9. Morality as an Example of Orienteering
Before taking my first class in philosophy (before learning that it was supposed to be about the existence of absolutes or not), I thought that it should answer three important questions. The first of these was this: What is the difference between reasoning and rationalizing? Especially in relation to getting what we want, how are they different? Back in high school, I had a friend with the ability to talk himself into the correctness of believing and doing anything he wanted, even to a degree that a fool like me (I was younger, which makes a difference growing up) could tell that here was strange behavior, indeed. I can’t give too many details (because he is a real person and that wouldn’t be “fair,” although if it was the other way around, he would rationalize a reason to make it fair). But let’s just say that he ended up crashing his car into a tree while staring at a girl walking by. So observing him started my interest in philosophy, because I decided that I really did want to know: Just what is the difference, anyway, between reasoning and rationalizing? And how does it work out, using one way or the other?
Can we get away with whatever we think we want, or does the world have a say in the matter?
In college science courses, I quickly learned that rationalizing isn’t even necessarily full of negative connotations (here is some truth for you). The common perception is that learning to do science entails working calculations, and that is certainly the case, but in addition there are a lot of assigned homework problems starting with the word “rationalize,” such as “Rationalize how charge goes with electromagnetism.” In other words, when a new theory is introduced, students are expected to fiddle with it in the sense of explaining how it fits with what we already know, and that process is called “rationalization.” It is very self-consciously to admit that maybe we are just forcing the ideas to get along together (although a good rationalizer can make them seem to fit seamlessly). But not to leave out reason, students are also told, just as self-consciously, to discuss the “logic” of a setup, as in the lab question, “Explain the logic of this experiment.”
So imagine me as an undergraduate, in my confusion, because science turned out to be frank (surprisingly frank) about using both reason and rationalization. And before long I met advocates of so-called “social construction”—who weren’t scientists—but who ended up shockingly siding with rationalization (“Just make it up”), as if rationalizing was a good thing (as if they had never met my friend from high school).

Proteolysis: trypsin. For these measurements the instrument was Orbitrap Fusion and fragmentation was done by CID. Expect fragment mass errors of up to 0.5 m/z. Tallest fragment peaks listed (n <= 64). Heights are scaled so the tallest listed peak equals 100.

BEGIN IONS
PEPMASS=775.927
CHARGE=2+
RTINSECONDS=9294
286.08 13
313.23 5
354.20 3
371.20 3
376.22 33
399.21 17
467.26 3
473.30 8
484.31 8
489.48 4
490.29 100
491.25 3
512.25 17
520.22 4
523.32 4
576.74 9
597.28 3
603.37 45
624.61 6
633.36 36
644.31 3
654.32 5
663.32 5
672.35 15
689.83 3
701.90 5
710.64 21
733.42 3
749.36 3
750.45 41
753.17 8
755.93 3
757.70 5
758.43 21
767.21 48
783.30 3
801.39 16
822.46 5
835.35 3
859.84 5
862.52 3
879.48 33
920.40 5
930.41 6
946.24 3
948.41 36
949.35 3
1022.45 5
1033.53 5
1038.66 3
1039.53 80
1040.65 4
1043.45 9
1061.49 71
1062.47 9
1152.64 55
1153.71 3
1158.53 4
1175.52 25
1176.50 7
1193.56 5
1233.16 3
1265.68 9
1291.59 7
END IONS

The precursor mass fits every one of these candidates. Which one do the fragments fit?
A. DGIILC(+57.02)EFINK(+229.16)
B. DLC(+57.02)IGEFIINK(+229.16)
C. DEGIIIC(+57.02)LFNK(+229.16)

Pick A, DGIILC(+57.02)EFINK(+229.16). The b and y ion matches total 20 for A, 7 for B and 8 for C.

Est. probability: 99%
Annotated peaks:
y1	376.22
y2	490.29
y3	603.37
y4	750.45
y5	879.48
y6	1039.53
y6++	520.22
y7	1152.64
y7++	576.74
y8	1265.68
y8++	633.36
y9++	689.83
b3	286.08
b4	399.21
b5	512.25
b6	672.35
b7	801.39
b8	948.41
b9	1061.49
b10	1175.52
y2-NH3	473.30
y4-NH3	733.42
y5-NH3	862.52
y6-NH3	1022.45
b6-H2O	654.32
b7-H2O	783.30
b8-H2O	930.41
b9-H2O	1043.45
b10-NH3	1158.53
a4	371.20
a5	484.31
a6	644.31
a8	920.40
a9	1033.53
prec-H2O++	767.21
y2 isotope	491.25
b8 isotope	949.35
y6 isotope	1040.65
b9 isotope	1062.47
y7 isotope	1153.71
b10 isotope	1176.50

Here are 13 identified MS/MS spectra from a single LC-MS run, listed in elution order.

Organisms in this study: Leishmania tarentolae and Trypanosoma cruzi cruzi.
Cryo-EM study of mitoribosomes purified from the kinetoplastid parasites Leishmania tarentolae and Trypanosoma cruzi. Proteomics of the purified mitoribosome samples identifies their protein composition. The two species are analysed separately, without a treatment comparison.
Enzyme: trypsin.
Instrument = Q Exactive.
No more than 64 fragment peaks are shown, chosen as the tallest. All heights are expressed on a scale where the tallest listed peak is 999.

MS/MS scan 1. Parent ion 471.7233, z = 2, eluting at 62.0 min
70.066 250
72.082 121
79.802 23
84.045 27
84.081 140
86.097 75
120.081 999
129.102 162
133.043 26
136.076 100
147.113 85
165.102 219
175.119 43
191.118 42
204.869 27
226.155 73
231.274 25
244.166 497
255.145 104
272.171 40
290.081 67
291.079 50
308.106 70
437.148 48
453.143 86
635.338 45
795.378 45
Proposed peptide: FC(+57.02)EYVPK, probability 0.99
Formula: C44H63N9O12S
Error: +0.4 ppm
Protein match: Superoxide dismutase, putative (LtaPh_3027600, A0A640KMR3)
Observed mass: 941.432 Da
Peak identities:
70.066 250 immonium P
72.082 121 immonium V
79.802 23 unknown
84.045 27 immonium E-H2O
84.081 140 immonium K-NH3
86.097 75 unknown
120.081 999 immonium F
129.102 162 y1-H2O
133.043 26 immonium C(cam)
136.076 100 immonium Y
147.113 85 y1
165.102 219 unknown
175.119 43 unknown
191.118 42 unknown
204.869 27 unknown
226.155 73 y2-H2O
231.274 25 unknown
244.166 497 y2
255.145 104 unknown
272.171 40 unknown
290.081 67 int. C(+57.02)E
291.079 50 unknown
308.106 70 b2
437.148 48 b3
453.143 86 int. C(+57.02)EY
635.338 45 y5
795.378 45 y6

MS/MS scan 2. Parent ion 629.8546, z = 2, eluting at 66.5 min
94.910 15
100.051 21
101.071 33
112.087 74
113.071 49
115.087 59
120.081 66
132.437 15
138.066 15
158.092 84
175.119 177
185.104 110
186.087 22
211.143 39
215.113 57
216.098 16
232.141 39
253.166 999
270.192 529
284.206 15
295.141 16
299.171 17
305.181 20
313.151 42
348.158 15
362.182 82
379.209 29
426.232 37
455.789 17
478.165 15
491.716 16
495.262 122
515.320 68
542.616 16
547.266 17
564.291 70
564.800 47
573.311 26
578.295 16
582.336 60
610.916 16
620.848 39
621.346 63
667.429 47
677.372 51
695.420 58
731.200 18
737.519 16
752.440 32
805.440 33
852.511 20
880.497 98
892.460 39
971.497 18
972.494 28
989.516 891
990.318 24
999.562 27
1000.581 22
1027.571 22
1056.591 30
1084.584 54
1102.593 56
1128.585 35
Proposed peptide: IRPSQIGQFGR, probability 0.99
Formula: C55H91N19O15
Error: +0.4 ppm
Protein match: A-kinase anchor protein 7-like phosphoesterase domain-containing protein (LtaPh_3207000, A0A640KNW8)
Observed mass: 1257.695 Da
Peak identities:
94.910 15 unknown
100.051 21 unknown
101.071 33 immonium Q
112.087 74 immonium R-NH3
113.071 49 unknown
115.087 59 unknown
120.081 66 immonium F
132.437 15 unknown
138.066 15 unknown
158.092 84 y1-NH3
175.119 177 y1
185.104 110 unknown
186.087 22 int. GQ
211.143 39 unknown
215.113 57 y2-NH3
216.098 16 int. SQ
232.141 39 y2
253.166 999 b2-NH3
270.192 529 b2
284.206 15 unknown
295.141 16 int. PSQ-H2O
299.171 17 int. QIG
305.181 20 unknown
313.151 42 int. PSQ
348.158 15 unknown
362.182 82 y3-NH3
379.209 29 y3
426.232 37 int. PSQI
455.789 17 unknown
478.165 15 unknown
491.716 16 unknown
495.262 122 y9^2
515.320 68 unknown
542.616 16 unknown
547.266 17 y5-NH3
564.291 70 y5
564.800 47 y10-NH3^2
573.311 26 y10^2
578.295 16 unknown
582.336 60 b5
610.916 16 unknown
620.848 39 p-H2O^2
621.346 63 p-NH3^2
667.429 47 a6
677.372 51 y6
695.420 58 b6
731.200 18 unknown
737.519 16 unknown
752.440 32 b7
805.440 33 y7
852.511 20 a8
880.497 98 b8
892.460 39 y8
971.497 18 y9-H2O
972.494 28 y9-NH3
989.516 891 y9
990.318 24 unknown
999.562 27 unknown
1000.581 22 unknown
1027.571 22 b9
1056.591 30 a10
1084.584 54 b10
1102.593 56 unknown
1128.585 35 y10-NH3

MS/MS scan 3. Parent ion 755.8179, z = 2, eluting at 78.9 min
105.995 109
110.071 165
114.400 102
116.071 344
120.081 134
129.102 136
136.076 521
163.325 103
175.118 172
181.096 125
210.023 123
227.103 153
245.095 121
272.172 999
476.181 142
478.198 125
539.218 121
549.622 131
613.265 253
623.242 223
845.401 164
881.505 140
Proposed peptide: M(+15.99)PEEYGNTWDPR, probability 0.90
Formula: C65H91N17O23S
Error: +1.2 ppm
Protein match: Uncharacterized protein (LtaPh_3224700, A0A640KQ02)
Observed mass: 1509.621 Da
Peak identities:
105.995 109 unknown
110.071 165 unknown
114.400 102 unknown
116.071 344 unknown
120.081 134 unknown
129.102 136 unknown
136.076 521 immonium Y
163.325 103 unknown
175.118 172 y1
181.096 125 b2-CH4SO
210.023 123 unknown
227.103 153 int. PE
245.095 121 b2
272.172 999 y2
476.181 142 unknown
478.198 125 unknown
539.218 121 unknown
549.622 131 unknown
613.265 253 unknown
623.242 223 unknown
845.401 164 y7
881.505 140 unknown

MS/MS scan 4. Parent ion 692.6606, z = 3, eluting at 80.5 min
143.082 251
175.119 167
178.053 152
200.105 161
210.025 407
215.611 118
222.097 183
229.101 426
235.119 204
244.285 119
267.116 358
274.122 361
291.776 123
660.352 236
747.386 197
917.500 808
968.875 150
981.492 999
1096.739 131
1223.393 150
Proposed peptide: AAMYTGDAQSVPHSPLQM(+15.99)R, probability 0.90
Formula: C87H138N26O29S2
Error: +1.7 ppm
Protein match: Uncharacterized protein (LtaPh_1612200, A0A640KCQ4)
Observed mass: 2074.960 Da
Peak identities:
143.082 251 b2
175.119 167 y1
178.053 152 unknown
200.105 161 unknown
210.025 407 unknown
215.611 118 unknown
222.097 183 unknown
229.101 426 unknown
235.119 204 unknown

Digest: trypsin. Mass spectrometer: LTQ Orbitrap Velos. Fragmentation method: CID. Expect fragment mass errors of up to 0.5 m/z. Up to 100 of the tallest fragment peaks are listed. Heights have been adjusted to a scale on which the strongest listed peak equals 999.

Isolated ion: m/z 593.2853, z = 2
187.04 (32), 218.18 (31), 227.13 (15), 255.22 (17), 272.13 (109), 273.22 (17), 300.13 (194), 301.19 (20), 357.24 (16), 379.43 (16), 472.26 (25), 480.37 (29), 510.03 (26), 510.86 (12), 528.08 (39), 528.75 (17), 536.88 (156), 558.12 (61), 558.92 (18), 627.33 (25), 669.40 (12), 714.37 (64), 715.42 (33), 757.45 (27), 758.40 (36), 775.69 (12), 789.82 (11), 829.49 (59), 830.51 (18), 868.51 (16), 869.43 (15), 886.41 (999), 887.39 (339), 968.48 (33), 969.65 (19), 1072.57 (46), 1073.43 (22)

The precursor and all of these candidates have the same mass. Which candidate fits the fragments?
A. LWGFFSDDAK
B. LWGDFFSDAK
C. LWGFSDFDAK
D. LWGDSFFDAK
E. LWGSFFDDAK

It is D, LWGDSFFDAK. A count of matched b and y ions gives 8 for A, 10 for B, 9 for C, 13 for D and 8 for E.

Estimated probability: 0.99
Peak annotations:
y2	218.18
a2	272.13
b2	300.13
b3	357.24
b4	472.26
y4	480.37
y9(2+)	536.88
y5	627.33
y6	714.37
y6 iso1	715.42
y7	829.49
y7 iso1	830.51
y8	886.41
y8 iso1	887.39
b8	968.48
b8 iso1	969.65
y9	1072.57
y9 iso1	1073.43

Maybe I just had good teachers, but I found myself not at all worried about the advocates of social construction (because they seemed so clueless regarding nature), but I was quite a bit concerned about how science is full of both reasoning and rationalizing. And shouldn’t we be looking into that with more scrutiny, philosophically? Weren’t there details and definitions to examine? To me (back then), the point of philosophy was to find that explanation.
Today, I of course see the issue in terms of mbo’s and orienteering and how they can help us to find our way through life. So how do reasoning and rationalizing go with acquiring our bearings and with making our decisions accordingly? I will here use morality as an example of orienteering because in what other area of knowledge is the temptation for rationalizing so tempting or the need for reasoning more pronounced? Or is it the other way around? (We can misuse reason by very coolly thinking we know the truth that is best for someone else). Do both reasoning and rationalizing make contributions to being oriented? And when are we just fooling ourselves?
Morality, like truth, is a very big subject—entire books could be written on the propriety of just one course of action on just one subject—so here, as with truth, I will limit my discussion. I will sketch the major traditional approaches to morality and then discuss how orienteering is an alternative to them . . . especially as it pertains to reason versus rationalization.
In the earlier section on truth, I wrote about it in terms of how I see science dealing with truth. But I cautioned that it is a mistake to try to “be scientific” about truth, especially in the sense of plugging into equations and other traditional perceptions about science, because to me science isn’t about facts and “plugging in” to equations in the first place. And the same argument applies to morality. I am not going to suggest that we “be scientific” about it but rather that we learn a lesson from science. I see science as taking an approach to life—it is to walk through life with a certain attitude—and it is in that sense that we can learn from science about morality. To be moral is to adopt a special way of dealing with our decisions. It is to take account of life’s little nuances and to see how they are adding up to values and to the moral life.
For instance, it’s to care about the difference between reason and rationalization.
[And it goes on to describe an approach to ethics which is entirely different from the traditional ones.]